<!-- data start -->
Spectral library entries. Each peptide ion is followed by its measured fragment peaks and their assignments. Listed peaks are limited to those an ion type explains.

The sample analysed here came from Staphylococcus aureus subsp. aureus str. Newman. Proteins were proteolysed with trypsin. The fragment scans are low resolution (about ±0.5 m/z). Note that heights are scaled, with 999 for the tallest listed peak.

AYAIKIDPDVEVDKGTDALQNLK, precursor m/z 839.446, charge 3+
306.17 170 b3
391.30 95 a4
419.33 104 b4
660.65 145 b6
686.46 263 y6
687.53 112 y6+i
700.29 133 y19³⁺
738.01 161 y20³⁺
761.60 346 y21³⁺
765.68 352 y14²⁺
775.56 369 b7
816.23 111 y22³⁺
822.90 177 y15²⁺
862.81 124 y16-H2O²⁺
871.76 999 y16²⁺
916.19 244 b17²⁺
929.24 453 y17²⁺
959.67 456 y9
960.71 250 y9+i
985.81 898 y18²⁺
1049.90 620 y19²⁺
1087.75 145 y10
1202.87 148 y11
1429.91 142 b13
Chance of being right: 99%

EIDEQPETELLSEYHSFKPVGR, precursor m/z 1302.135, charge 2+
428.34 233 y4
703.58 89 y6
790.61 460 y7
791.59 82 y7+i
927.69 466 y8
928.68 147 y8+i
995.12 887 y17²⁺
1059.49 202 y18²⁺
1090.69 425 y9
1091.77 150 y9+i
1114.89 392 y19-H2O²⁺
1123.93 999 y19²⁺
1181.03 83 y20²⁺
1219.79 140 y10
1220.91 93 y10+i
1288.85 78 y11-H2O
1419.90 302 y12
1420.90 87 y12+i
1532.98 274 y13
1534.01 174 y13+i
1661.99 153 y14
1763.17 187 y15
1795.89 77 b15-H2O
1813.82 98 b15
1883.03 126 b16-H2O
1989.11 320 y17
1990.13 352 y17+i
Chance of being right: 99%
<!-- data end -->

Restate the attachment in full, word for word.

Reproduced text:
Spectral library entries. Each peptide ion is followed by its measured fragment peaks and their assignments. Listed peaks are limited to those an ion type explains.

The sample analysed here came from Staphylococcus aureus subsp. aureus str. Newman. Proteins were proteolysed with trypsin. The fragment scans are low resolution (about ±0.5 m/z). Note that heights are scaled, with 999 for the tallest listed peak.

AYAIKIDPDVEVDKGTDALQNLK, precursor m/z 839.446, charge 3+
306.17 170 b3
391.30 95 a4
419.33 104 b4
660.65 145 b6
686.46 263 y6
687.53 112 y6+i
700.29 133 y19³⁺
738.01 161 y20³⁺
761.60 346 y21³⁺
765.68 352 y14²⁺
775.56 369 b7
816.23 111 y22³⁺
822.90 177 y15²⁺
862.81 124 y16-H2O²⁺
871.76 999 y16²⁺
916.19 244 b17²⁺
929.24 453 y17²⁺
959.67 456 y9
960.71 250 y9+i
985.81 898 y18²⁺
1049.90 620 y19²⁺
1087.75 145 y10
1202.87 148 y11
1429.91 142 b13
Chance of being right: 99%

EIDEQPETELLSEYHSFKPVGR, precursor m/z 1302.135, charge 2+
428.34 233 y4
703.58 89 y6
790.61 460 y7
791.59 82 y7+i
927.69 466 y8
928.68 147 y8+i
995.12 887 y17²⁺
1059.49 202 y18²⁺
1090.69 425 y9
1091.77 150 y9+i
1114.89 392 y19-H2O²⁺
1123.93 999 y19²⁺
1181.03 83 y20²⁺
1219.79 140 y10
1220.91 93 y10+i
1288.85 78 y11-H2O
1419.90 302 y12
1420.90 87 y12+i
1532.98 274 y13
1534.01 174 y13+i
1661.99 153 y14
1763.17 187 y15
1795.89 77 b15-H2O
1813.82 98 b15
1883.03 126 b16-H2O
1989.11 320 y17
1990.13 352 y17+i
Chance of being right: 99%